April 19, 2015 (Year B, Easter 3) Celtic Meditation

Luke 24:36b-48

This reading describes the events back in Jerusalem on the evening of Jesus’ resurrection. Earlier in the day, the women had gone to anoint Jesus’ body, but found the tomb empty. In that confusing moment of discovery, two angels[1] explain to the women that Jesus was not in the tomb because he has risen (Luke 24:1-7). The women told the disciples, but the disciples didn’t believe the women.  Peter, however, went to the tomb to investigate. He saw the strips of linen that Jesus’ dead body had been wrapped in, but what he saw didn’t make sense (Luke 24:8-12). Sure, he had heard Jesus say that after his death that he would rise from the dead. He had seen Jesus raise Lazarus from the dead, but in the midst of grief, how could any of this make sense?

In the midst of all this confusion and sorrow, two disciples left to return to Emmaus, about seven miles from Jerusalem. They encountered the resurrected Jesus along the way, but didn’t recognize him until after he explained, from Scripture, his mission to them. But it was when he stayed to eat with them and served the meal that they recognized Jesus for who he was. Jesus disappeared; they got up immediately from the table and went back to Jerusalem to tell the eleven disciples (Luke 24:13-33). In the meantime, Jesus had appeared to Peter (Luke 24:34; 1 Corinthians 15:3-5). The addition information from these witnesses must have made for a wild conversation!

While the disciples were discussing these events, suddenly, Jesus was among them. Whatever had been the mood in the room before, now the room is full of startled and terrified people. Jesus immediately responds to their fear that they are seeing a ghost by demonstrating that he is present with them in a physical body that can be touched and can eat. The bodily resurrection of Jesus has been central to the Christian faith from this moment in time. Why is it important for us, as church, to recognize that Jesus’ body was resurrected, not just his spirit?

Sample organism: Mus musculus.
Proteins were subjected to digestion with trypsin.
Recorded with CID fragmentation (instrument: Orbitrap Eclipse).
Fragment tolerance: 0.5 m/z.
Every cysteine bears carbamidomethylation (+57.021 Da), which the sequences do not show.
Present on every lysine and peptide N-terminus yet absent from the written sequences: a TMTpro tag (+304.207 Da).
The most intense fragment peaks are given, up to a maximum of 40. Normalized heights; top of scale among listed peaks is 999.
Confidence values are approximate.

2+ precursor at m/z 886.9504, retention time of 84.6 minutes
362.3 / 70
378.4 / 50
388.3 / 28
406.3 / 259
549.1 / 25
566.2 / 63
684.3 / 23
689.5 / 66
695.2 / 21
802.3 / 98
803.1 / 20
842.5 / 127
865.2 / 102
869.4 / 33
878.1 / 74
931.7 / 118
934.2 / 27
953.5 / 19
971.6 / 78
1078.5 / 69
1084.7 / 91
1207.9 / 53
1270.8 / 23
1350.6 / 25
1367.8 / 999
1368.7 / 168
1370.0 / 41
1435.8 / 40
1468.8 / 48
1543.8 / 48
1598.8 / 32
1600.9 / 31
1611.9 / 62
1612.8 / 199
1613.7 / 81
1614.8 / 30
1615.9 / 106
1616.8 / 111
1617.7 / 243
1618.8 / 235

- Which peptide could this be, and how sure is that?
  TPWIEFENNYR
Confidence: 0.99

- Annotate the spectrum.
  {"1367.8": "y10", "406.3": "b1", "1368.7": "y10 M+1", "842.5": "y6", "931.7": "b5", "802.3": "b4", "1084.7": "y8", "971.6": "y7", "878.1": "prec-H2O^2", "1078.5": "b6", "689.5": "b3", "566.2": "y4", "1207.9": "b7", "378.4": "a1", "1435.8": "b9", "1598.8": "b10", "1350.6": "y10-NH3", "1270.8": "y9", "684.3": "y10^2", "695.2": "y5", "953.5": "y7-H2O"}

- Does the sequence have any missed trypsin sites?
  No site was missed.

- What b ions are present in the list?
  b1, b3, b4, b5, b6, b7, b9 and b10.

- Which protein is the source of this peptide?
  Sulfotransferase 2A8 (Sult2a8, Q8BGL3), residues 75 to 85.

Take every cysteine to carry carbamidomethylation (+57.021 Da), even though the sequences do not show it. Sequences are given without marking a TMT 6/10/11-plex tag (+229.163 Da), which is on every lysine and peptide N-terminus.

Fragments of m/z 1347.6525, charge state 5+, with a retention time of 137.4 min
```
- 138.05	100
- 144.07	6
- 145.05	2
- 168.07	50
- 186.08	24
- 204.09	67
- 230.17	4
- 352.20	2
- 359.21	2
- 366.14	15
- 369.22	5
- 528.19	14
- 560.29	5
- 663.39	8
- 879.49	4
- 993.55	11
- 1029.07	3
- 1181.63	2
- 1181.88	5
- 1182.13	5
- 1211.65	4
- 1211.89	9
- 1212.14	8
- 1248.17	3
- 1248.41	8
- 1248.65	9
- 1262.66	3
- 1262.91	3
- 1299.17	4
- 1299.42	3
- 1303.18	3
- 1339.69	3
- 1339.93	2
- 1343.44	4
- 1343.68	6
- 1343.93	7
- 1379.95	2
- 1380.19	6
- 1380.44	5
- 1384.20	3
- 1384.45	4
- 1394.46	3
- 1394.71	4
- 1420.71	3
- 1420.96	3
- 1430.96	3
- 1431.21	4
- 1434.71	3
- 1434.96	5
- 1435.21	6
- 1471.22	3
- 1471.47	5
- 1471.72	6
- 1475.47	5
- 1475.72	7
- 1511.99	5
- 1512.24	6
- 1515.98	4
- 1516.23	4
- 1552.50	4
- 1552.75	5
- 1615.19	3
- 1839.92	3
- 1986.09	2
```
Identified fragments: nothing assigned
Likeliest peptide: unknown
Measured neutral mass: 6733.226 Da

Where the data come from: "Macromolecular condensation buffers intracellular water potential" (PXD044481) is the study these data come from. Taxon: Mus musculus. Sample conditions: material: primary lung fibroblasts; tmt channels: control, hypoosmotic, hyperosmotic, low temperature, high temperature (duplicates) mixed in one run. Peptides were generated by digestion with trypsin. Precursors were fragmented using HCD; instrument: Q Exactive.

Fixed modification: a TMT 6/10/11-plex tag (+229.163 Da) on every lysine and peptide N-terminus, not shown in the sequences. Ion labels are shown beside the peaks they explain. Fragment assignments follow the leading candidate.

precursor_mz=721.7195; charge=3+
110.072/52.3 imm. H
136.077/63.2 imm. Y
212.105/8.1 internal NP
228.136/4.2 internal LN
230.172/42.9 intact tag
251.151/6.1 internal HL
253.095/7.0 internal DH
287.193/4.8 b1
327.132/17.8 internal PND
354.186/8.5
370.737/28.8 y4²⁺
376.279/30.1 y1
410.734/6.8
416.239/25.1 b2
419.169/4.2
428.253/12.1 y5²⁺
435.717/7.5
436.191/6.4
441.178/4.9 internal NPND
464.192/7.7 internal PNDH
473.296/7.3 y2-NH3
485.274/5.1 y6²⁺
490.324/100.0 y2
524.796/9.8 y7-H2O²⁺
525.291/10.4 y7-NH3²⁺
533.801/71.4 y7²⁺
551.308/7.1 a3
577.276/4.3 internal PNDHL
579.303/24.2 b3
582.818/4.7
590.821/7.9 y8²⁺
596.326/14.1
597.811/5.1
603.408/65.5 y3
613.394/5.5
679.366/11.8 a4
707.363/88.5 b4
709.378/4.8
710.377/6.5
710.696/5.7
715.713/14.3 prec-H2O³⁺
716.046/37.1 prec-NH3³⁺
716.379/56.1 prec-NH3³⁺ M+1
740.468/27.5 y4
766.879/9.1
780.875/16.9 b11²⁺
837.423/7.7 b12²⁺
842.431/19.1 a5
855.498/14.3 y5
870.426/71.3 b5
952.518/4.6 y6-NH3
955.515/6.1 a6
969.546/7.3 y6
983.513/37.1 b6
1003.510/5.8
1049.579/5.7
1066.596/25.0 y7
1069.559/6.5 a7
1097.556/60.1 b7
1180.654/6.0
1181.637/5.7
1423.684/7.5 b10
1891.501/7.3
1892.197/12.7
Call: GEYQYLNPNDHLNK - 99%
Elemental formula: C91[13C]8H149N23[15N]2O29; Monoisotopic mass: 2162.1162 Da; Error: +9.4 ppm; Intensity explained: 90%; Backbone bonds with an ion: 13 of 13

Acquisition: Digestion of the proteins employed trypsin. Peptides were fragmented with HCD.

After settling their anxiety by proving to them that he was really alive,[2] Jesus explained to them how his death and resurrection is in fulfillment of the Old Testament Scriptures.[3] But in order to understand the scriptures, Jesus had to open their minds. The two men on the way to Emmaus described this experience as having their “hearts burning within them” as Jesus taught them (Luke 24:32). How does knowing that even the disciples who were eye witnesses to Jesus’ life, death, and resurrection needed God’s assistance to understand what the Scriptures teach about Jesus affect how we, as Church, read, study, and discuss Scripture?

Understanding who Jesus is—the Messiah—and what the mission of the church is—to continue being a witness to the truth of the gospel that the Messiah suffered, died, and was raised on the third day in fulfillment of the Scriptures—is necessary for the next stage of God’s work of restoration. Through Jesus, repentance brings forgiveness of sins. How can we, as Church, more fully live into the confidence that God will finish the work of redemption because of Jesus’ resurrection?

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[1] Luke describes these two persons as men in gleaming clothing (Luke 24:4). In John’s gospel, Mary Magdalene talks with two angels (John 20:12).

[2] Not only is Jesus alive, but he is also still fully human. To be human requires having a body.

[3] That the “law of Moses, the prophets, and the psalms” are explicitly mentioned demonstrates the importance of accepting the entirety of the Old Testament as Christian sacred scriptures.

© 2015 Donna R. Hawk-Reinhard, All Rights Reserved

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